Dr. Gregory Jantz: Healing the Scars of Addiction


For the Thanksgiving week program, Dr. Jeremiah Johnston leads listeners in a reflection of thankfulness. “This is a unique time of year,” he says. “Having lived for a couple of years in the United Kingdom and even in Canada, we are unique in the United States in that we have a federal, national holiday where we’re reminded that this country wouldn’t exist without God and His good providence in all of our lives.”

He refers to Luke 17, in which Jesus heals a group of 10 lepers, but only one returns to offer thanks. Luke 17:7: “Jesus asked, ‘Were not all ten cleansed? Where are the other nine? Has no one returned to give praise to God except this foreigner? Then he said to him, ‘Rise and go; your faith has made you well.’”

Johnston emphasizes the importance of thankfulness for one’s mental health. “Guess how you can get healthier, strengthen your immune system and lower your blood pressure? You can become a person of gratitude,” he says.

Taking it even further, Johnston quotes Romans 1:21: “For although they knew God, they neither glorified him as God nor gave thanks to him, but their thinking became futile and their foolish hearts were darkened.”

“Paul taught that not being thankful was actually the first step in apostasy,” he says. “Make sure you take steps in your life to be a grateful person.”

Johnston welcomes renowned mental health treatment expert, Dr. Gregory Jantz, to the program. The first step toward recovery is reaching out for , Jantz says. “When we don’t ask for , we can be on a pathway to create sin,” he says.

At The Center: A Place of Hope, Jantz and clinicians seek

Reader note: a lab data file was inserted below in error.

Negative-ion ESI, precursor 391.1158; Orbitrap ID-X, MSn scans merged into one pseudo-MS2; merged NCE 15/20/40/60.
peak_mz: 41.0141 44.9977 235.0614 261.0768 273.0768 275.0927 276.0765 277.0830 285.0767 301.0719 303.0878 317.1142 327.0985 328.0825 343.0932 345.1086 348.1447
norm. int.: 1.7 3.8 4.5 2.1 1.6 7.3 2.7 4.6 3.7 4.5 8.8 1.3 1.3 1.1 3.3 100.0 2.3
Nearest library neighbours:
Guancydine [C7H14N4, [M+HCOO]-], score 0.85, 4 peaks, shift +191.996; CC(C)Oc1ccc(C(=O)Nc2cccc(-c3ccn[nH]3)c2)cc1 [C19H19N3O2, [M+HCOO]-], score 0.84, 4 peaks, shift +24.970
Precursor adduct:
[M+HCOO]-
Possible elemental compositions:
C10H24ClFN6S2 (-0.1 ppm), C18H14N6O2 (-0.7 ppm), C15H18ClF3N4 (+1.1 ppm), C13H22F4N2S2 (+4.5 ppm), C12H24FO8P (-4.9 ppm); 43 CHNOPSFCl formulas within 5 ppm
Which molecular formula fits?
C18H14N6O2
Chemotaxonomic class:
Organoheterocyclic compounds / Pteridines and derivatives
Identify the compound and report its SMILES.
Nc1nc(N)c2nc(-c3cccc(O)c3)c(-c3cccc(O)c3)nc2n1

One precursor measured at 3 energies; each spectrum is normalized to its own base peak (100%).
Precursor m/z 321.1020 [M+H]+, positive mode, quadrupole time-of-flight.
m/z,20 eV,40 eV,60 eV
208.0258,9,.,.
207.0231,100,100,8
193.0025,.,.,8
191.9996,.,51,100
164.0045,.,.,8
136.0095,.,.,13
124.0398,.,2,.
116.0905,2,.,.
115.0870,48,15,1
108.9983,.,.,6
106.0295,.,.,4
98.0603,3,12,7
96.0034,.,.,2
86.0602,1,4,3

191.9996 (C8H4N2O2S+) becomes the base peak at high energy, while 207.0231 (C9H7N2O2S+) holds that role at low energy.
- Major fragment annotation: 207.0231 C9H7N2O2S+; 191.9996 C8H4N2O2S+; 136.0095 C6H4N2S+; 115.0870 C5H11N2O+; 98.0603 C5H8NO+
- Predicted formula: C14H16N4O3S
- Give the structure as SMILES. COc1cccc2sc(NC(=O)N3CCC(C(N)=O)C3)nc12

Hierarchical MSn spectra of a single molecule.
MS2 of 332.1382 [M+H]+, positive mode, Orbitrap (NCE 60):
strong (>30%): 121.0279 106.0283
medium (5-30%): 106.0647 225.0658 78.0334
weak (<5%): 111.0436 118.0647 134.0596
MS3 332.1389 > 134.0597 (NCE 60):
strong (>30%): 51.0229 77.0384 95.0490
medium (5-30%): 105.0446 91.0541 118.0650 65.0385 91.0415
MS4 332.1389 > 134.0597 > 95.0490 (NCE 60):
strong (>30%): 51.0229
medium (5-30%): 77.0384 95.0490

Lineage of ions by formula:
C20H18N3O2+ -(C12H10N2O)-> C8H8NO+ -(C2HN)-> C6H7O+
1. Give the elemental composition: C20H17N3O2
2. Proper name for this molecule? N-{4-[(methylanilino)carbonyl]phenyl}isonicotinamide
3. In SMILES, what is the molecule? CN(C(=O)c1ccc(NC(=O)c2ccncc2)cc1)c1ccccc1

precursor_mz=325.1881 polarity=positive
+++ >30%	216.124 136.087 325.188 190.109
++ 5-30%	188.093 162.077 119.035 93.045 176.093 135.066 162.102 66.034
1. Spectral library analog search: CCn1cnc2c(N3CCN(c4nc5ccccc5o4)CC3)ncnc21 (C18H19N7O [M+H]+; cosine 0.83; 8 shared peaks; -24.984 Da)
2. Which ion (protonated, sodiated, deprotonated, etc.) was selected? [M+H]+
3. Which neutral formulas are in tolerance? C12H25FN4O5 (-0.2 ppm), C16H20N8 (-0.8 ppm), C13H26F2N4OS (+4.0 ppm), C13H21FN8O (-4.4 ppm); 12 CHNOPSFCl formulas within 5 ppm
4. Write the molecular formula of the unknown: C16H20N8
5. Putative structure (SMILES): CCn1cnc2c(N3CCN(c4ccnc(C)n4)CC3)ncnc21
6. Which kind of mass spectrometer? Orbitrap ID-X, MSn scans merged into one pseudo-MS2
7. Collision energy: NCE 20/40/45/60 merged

God for wisdom on how to address and treat the problems that manifest for each person. “If we just rely on one single approach, we will never get care for the whole person,” he says. “We know the spiritual piece has to be the foundation.”

Dr Greg JantzDr. Gregory Jantz is the founder of The Center: A Place of Hope, a mental health treatment facility in Washington state. As a pioneer of whole-person care, Dr. Jantz has dedicated his life’s work to changing lives for good. He has authored dozens of books and is a sought-after expert.



J. P. Moreland on Scientism


Discounting any belief that is not solidly proved by empirical evidence is the premise of scientism. Professor, scholar and author, Dr. J.P. Moreland, explores this concept and its implications to religious faith in his latest book. He says to Dr. Jeremiah Johnston, “Scientism has crept into public schools. There’s this claim that religious claims aren’t true.”

To counter this, Christians must provide more than dogmatic instruction, he says. “We must teach our kids why to believe instead of just what to believe,” he says. “When it comes to Christianity or any other belief they may have, if they don’t know why they believe it, then they won’t be able to maintain confidence in the face of opposition.”